It’s clearly going to take more than one post to come anywhere close to doing this question justice. With that in mind, let’s see where we get to today and then pick up again tomorrow.

In order to try to trace the origins of fear, let’s go back to the founding texts of the book of Genesis:

The Lord God took the man and put him in the garden of Eden to till it and keep it. And the Lord God commanded the man, ‘You may freely eat of every tree of the garden; but of the tree of the knowledge of good and evil you shall not eat, for in the day that you eat of it you shall die.’ (Genesis 2:15-17)

So when the woman saw that the tree was good for food, and that it was a delight to the eyes, and that the tree was to be desired to make one wise, she took of its fruit and ate; and she also gave some to her husband, who was with her, and he ate. Then the eyes of both were opened, and they knew that they were naked; and they sewed fig leaves together and made loincloths for themselves.

They heard the sound of the Lord God walking in the garden at the time of the evening breeze, and the man and his wife hid themselves from the presence of the Lord God among the trees of the garden. But the Lord God called to the man, and said to him, ‘Where are you?’ He said, ‘I heard the sound of you in the garden, and I was afraid, because I was naked; and I hid myself.’ He said, ‘Who told you that you were naked? Have you eaten from the tree of which I commanded you not to eat?’ The man said, ‘The woman whom you gave to be with me, she gave me fruit from the tree, and I ate.’ Then the Lord God said to the woman, ‘What is this that you have done?’ (Genesis 3:6-13) Continue reading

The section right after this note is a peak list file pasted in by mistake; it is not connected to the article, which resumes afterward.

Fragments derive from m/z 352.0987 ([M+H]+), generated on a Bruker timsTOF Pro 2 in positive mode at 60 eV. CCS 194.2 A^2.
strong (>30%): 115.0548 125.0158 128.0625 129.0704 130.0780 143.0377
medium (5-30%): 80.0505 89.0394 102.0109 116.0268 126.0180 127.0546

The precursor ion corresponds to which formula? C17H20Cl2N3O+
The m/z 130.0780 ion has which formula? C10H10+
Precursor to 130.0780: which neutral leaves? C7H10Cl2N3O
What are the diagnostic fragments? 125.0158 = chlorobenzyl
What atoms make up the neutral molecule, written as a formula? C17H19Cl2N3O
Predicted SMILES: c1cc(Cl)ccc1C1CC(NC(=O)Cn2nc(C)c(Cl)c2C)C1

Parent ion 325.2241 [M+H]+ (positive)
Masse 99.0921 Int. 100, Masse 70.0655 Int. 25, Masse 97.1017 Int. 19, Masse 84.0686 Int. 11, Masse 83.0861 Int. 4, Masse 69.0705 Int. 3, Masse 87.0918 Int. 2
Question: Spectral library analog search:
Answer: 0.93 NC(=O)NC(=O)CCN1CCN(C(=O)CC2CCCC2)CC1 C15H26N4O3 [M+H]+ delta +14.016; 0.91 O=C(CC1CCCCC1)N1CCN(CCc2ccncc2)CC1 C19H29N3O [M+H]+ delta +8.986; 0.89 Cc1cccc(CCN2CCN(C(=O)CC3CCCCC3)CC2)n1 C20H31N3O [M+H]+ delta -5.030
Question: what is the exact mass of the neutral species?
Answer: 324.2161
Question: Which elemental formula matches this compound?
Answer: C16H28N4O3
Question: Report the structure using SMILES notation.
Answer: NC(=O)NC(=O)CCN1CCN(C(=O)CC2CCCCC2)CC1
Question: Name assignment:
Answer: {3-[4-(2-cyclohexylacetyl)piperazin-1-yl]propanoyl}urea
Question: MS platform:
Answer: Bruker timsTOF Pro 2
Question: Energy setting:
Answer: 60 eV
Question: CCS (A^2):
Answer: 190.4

Looking forward to that day

Our life is a short time in expectation, a time in which sadness and joy kiss each other at every moment. There is a quality of sadness that pervades all the moments of our lives. It seems that there is no such thing as a clear-cut pure joy, but that even in the most happy moments of our existence we sense a tinge of sadness. In every satisfaction, there is an awareness of limitations. In every success, there is the fear of jealousy. Behind every smile, there is a tear. In every embrace, there is loneliness. In every friendship, distance. And in all forms of light, there is the knowledge of surrounding darkness… But this intimate experience in which every bit of life is touched by a bit of death can point us beyond the limits of our existence. It can do so by making us look forward in expectation to the day when our hearts will be filled with perfect joy, a joy that no one shall take away from us.